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How transformational development is helping Cardiff punch well above its weight

Thursday, 09 November 2017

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Cardiff is undergoing one of the most fascinating renaissances of recent times. There’s no other city of a similar size in the UK – if not the world – that has witnessed such a transformation, thanks in no small part to ground-breaking developments that are changing the city’s skyline.

Cardiff is unique, despite its relatively modest size. Retaining its individuality and character, it’s a capital city, a seat of government, host to international sporting events, it has shot to world-wide fame. It’s the place we are very proud to call home.

So why are all eyes on Cardiff, when other cities across the UK are also undergoing large scale placemaking schemes that equally make them more desirable places to live and work, better able to attract new people and businesses? What is it that is keeping Cardiff ahead of the pack?

In our recently launched report Changing Face of Cardiff, we’ve looked at how and why the city is experiencing this unprecedented period of growth.

Within a relatively limited geographical area, we’re seeing local authority support for high-rise building, changing the skyline. Cardiff is already surpassing similar size UK cities with its appetite for tall buildings.

For example, the 42-storey student development by Watkins Jones – at 132m - is one of four tall buildings in the city granted planning permission since July 2016 that will be higher than Cardiff’s existing tallest building, Capital Tower, at 80m. It will also be taller than Wales’ current highest building, Meridian Tower in Swansea, at 107m. In fact, the Watkin Jones development in Bute Street when built will rank Cardiff the 4th city in the UK in terms of height, behind only London (The Shard – 310m), Manchester (Beetham Tower – 169m) and Liverpool (West Tower – 140m). It will leapfrog Birmingham whose tallest building is currently 10 Holloway Circus (130m). In terms of comparably sized cities, the Watkin Jones development will also surpass Leeds, Brighton, Sheffield and Belfast’s highest buildings.

We’ve seen significant change in the offices landscape in the city too. The HMRC pre-let at Central Square – the city’s largest at 266,000 sq ft was so significant that we are heading for a record year. Other stand out deals this year have included the Church of Wales at 2 Callaghan Square; Network Rail and Cardiff University.

For the first time, rentals are standing at £26 psf for Grade A, with Grade B at £16.50 for better locations. Opportunities for new development are enhanced with limited availability of Grade A space.

Likewise, in the industrial sector, better quality space is in high demand, but with limited land supply there is a lack of space for new build, and hence limited availability. The creative sector has buoyed the market, with many estates experiencing full occupancy for the first time in many years. Better quality stock is reaching £5.95 psf, with standard stock £5 psf.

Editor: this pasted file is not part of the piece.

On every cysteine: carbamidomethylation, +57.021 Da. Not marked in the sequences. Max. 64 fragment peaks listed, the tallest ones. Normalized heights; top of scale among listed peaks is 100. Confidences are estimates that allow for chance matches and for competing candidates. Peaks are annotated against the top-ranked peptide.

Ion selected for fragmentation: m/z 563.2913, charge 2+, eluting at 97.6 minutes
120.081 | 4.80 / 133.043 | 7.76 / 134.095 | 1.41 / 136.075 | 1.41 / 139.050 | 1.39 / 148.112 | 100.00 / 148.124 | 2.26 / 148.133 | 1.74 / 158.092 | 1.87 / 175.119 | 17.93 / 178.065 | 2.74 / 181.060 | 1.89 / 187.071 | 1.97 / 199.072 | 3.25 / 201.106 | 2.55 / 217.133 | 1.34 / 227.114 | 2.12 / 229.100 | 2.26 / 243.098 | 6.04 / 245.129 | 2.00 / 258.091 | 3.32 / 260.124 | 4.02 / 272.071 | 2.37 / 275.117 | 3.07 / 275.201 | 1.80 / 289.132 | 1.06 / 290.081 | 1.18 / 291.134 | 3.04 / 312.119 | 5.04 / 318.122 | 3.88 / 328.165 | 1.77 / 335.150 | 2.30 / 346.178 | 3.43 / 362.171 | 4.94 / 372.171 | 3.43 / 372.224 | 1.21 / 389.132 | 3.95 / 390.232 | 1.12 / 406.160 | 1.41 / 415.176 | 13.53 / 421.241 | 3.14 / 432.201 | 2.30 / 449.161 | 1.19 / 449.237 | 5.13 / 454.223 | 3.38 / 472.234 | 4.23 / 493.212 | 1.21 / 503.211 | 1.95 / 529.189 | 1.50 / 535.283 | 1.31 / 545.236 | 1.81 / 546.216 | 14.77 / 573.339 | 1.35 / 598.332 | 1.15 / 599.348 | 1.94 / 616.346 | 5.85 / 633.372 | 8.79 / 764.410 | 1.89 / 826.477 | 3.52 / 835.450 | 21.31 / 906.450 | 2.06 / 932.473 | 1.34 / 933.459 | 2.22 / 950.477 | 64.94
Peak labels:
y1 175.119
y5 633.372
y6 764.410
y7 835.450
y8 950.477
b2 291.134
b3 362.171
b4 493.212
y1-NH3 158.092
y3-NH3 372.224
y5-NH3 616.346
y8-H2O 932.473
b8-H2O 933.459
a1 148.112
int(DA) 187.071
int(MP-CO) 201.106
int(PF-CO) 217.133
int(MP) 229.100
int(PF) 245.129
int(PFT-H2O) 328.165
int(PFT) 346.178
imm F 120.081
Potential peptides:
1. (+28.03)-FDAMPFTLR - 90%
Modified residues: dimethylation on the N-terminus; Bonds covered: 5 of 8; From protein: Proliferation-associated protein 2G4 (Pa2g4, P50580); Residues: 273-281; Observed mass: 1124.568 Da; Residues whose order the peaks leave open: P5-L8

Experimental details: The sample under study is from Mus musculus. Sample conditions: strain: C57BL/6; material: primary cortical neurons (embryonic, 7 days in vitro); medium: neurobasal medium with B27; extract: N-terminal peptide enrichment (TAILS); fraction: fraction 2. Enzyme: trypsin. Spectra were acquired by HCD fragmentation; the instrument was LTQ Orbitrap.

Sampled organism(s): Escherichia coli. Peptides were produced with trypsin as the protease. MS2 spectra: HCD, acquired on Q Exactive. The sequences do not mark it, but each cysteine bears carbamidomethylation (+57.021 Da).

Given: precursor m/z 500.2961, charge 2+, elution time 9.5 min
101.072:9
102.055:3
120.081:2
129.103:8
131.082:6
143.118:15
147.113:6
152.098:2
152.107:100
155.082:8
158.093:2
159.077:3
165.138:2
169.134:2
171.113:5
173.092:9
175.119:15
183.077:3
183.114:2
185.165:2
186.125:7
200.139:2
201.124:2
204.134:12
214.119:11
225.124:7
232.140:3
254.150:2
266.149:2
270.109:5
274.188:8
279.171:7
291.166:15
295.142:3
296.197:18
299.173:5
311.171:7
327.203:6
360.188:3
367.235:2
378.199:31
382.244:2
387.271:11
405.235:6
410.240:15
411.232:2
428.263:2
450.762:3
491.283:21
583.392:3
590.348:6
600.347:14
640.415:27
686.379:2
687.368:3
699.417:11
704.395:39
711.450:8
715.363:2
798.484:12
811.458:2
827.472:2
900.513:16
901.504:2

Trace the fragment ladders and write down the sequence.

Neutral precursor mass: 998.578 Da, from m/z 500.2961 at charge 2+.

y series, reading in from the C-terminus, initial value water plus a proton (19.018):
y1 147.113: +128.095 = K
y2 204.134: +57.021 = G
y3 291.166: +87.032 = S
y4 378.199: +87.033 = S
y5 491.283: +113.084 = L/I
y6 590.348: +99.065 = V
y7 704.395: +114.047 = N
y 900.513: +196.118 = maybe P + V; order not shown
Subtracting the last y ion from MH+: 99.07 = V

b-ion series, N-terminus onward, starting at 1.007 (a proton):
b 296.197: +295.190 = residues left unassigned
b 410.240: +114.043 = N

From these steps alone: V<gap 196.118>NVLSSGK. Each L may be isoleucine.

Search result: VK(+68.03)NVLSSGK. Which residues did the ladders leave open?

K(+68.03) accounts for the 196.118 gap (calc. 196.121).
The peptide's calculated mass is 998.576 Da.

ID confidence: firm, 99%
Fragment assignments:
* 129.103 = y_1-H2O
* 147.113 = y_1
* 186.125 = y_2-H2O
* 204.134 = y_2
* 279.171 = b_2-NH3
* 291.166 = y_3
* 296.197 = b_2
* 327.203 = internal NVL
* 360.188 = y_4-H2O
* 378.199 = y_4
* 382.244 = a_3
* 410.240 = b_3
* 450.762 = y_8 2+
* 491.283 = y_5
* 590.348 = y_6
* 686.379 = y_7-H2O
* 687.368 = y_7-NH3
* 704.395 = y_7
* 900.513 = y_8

Meanwhile Cardiff’s reputation as a dynamic leisure and event-led destination is also reaching great heights. The hospitality and leisure sector is an incredibly important part of the Welsh economy and we’re experiencing positive trading conditions despite wider political and economic uncertainty.

Hoteliers in the city are benefitting, with growing demand for rooms, occupancy and average room rates. With a rising number of visitors to the city, Cardiff hotels are outperforming many other parts of the UK. The strength of trade here attracts new operators to enter the market, and encourages operators who are already present to commit to the city. We’re seeing a buoyant transactional market within the sector for larger corporate/portfolio deals and smaller owner operated assets, significant sales recently being at the Angel Hotel and Clayton hotel.

Cardiff’s destination reputation has allowed licensed operators to benefit too. We have an active market in the city with high levels of churn, with the traditional city centre circuit re-emerging, and St Mary Street undergoing a rejuvenation. The appeal of the city is epitomised with Dirty Martinis opening its first site outside of London here. We have seen, and will continue to see a plethora of new bars and restaurants - Marco Pierre White at Indigo, The Alchemist, rumoured to be opening soon, Brewhouse and Kitchen coming soon, the reopening of the Philharmonic, one of the city’s most iconic landmarks.

This is a renaissance we are truly proud to be a part of.

Gordon Isgrove
    Tom Merrifield
  • Director